“Climate change is not about a distant, unforeseeable future. It is about the world in which our children live today and the future in which they will raise their own children.” – AAP report on Global Climate Change and Children’s Health
Each year, in honor of Earth Day, I think about how I can help children – those in my practice and those in my home – consider ways they can directly make a difference to keep our Earth healthy. One consistent message I’ve conveyed over the years is that how we care for the Earth has a direct impact on our own health. The directness of that message is often missing in educational programs about climate change, the greatest ecological health challenge of our age. Kids do seem to know that polar bears and penguins are in danger; they always seem moved by the threat to animals in distant parts of the world. Yet most are unaware of the real threat to their own well-being right at home. Why the gap? There is no lack of information documenting the direct and indirect impacts of climate change on children’s health, as I’ve previously detailed. If we want our kids to ultimately lead the charge to effectively address climate change, we have to do a more effective job educating them about how complex scientific phenomena directly affect them. It has become evident that the “facts and fear” approach is not working. Our natural tendency is to deny and avoid inconvenient, complex truths – and children are even more likely to push away risks that are perceived as far off in the future. What strategies should we be using to motivate this generation to take effective eco-action?
The best current thinking on influencing climate change action comes from Norwegian psychologist and economist Per Espen Stoknes, author of “What We Think About When We Try Not To Think About Global Warming.” Stoknes acknowledges the disconnect between knowledge and action. Most important, he has devised a five-step paradigm to bridge the divide; I’ve adapted it here for our work with children. Ideally, we would build this paradigm directly into an integrated school science and health curricula, from preK through 12th grade. Then, truly, would we be raising a generation of eco-warriors.
1. Be positive: A crucial point, for all of us but especially for kids. Fear-based approaches have not worked. There are notable social and economic co-benefits to effectively addressing climate change. Indeed, engaging in activities that trigger positive emotions leads us to great action. We should help kids focus on opportunities to “do good” in their neighborhoods.
2. Make it feel personal, urgent, and local: Nothing drives action for a cause than understanding the personal stakes. However, we must be mindful when working with kids of various ages to craft the message in sync with their developmental stage. Young elementary school age kids will need more simple and concrete examples that don’t scare them. Teenagers will be more able to handle more abstract and complex information with greater emotional reach, however we still need to focus on direct impacts to their world, their communities. How did a recent hurricane and flooding, or lack of rain and drought, affect their families?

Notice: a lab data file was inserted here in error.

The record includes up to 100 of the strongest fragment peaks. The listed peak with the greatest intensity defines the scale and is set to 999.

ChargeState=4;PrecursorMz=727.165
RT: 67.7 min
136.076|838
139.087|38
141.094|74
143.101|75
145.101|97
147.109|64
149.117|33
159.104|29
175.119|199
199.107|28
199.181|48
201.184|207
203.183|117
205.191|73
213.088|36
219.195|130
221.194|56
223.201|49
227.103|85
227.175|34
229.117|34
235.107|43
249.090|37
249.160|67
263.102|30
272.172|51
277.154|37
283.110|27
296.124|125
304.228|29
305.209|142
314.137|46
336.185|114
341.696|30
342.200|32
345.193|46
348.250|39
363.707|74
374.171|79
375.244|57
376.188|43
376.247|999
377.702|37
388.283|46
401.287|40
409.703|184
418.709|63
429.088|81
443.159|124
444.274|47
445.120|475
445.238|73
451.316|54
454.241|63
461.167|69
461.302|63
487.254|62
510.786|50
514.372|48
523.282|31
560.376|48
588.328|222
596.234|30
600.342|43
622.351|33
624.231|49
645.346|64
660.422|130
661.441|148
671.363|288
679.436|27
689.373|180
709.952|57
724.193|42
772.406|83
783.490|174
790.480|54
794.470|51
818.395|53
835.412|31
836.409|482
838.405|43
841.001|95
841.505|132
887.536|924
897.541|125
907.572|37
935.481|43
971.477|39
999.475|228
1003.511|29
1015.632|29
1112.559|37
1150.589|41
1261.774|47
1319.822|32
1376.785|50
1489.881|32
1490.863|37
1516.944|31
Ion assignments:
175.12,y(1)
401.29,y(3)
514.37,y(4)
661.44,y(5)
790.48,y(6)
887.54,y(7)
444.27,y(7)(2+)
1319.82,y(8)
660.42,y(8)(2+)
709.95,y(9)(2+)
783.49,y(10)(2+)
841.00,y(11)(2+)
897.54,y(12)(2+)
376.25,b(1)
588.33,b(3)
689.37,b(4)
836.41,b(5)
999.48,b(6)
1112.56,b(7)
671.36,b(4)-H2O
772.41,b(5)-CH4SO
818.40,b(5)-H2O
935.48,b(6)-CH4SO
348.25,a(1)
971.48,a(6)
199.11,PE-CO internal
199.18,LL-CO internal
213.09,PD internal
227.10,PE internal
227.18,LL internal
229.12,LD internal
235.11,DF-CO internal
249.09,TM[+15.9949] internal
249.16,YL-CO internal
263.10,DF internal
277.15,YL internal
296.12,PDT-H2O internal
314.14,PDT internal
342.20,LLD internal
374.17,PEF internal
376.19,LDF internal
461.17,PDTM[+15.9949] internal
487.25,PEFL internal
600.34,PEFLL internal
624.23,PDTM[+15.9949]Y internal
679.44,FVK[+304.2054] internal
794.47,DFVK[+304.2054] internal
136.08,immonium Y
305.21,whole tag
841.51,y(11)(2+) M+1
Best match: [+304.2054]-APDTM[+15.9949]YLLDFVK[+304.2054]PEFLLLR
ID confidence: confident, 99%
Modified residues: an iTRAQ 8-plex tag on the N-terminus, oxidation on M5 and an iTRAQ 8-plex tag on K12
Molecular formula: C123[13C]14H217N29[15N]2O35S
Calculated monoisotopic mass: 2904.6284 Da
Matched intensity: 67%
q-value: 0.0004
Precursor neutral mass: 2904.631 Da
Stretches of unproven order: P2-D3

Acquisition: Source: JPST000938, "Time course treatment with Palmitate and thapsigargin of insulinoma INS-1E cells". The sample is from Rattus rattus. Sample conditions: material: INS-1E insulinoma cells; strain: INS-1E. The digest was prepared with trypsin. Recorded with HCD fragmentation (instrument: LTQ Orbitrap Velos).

3. Give kids a way to take visible, consistent action: Following on point #2, we need to provide children with simple and direct ways to make their world – their specific community – a better place to live. Help them examine what’s going on in their lives – at their schools, their homes – to start to make a difference. Maybe pollution from idling buses is a main concern, maybe food waste or recycling or reducing plastic bottle use are problems for them – or maybe something entirely different. Every bit helps and the more they can connect with ongoing projects that have a visible, apparent impact, the more their “doing good” behaviors will be reinforced.
4. Reduce polarization: Adults are more sensitive to this problem, that climate change is more a liberal/Democratic issue. Really, it’s a human issue. Kids more or less get that, however they certainly pick up on messaging from the adults in their lives. The more we can remove the political rhetoric from scientific arguments, the better off we all will be. This goes for both sides. No progress is made by demonizing those who believe something you don’t. In order to model effective change strategies for our kids, we must see that those who deny climate change (or the human impact on climate change) are real people, with real fears and wishes, just like us. We can in fact use these disagreements as opportunities to explore problem-solving strategies when facing complex issues.
5. Use the power of social networking: Those of us that work with tweens and teens already know well the power of one well-placed viral photo or video. We can use this power for good. This generation natively gets social media in a way most of us educating them do not. They, as peers, are the most important influencers on others kids’ behaviors. Messaging, again, should focus on real-life positive examples of what people (ideally, other same-age kids) are doing in their communities to address climate change.
Additional climate change resources for working with children
NASA ClimateKids: http://climatekids.nasa.gov/menu/teach/
National Wildlife Federation: https://www.nwf.org/Eco-Schools-USA/Become-an-Eco-School/Pathways/Climate-Change/Curriculum.aspx
NOAA Talking to Children about Climate Change: http://oceanservice.noaa.gov/education/climate-stewards/talking-about.html
(originally posted for the Deirdre Imus Environmental Health Center at HackensackUMC)